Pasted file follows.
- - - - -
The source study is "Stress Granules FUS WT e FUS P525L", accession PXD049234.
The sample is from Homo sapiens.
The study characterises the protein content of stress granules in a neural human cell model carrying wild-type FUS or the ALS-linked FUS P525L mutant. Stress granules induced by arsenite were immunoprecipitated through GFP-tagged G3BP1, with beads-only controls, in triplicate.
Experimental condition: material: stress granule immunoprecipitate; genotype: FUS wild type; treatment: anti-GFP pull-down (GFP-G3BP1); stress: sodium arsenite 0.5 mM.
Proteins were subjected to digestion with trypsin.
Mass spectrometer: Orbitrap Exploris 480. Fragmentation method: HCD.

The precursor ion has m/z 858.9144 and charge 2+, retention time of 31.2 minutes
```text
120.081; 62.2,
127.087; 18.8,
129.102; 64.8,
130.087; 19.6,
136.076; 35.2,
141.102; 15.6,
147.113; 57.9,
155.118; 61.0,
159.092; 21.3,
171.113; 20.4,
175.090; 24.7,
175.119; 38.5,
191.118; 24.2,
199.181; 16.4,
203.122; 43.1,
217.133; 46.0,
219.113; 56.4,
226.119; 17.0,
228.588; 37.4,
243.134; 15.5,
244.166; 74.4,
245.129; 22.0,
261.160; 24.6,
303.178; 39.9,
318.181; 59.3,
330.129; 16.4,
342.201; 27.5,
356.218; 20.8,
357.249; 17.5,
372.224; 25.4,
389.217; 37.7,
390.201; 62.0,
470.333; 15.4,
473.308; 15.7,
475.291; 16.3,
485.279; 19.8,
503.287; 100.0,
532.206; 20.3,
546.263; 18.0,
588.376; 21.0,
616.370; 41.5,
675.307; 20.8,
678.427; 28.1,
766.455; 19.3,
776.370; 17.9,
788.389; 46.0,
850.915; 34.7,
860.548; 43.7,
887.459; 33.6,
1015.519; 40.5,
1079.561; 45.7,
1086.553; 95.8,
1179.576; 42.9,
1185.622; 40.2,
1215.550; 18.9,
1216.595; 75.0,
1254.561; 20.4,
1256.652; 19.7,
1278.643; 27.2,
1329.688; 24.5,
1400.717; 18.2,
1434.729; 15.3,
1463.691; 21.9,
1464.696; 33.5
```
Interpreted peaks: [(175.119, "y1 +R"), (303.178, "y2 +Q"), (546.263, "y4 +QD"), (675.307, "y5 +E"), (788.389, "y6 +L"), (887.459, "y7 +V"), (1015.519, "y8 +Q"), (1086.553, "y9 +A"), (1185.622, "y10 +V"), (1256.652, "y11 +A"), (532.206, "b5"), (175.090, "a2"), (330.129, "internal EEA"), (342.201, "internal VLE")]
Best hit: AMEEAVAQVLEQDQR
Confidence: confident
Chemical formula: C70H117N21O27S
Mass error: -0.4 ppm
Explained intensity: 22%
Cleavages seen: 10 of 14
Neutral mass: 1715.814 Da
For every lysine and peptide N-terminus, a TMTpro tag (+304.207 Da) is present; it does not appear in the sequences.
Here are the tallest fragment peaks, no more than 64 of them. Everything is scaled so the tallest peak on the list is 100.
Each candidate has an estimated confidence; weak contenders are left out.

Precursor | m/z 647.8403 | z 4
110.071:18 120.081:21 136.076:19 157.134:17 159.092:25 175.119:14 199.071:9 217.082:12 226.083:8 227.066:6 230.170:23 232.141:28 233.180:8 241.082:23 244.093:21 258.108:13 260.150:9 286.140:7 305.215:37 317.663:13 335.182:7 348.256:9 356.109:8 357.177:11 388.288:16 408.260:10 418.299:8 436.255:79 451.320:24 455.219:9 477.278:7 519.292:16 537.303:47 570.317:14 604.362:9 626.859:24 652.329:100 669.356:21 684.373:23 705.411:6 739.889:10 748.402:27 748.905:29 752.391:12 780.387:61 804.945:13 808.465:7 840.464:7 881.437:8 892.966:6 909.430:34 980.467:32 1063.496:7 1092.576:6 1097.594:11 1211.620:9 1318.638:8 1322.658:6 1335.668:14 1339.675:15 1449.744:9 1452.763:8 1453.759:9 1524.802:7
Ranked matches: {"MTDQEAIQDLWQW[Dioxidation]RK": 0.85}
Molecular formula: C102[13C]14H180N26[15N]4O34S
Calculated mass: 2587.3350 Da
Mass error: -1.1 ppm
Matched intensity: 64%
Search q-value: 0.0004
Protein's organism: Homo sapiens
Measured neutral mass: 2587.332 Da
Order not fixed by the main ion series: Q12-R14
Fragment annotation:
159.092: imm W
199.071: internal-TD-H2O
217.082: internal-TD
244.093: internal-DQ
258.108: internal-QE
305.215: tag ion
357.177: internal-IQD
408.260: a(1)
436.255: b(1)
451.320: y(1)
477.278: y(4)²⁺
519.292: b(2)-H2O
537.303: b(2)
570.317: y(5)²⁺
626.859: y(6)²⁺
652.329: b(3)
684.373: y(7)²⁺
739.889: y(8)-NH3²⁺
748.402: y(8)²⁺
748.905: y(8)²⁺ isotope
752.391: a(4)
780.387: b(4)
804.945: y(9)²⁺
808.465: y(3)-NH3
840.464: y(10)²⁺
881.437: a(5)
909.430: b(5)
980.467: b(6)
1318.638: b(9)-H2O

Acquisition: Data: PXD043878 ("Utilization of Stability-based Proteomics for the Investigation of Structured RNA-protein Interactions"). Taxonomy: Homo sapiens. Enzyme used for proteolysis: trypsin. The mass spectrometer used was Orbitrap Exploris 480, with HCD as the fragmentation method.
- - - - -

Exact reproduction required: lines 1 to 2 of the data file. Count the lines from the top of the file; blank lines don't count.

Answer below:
The source study is "Stress Granules FUS WT e FUS P525L", accession PXD049234.
The sample is from Homo sapiens.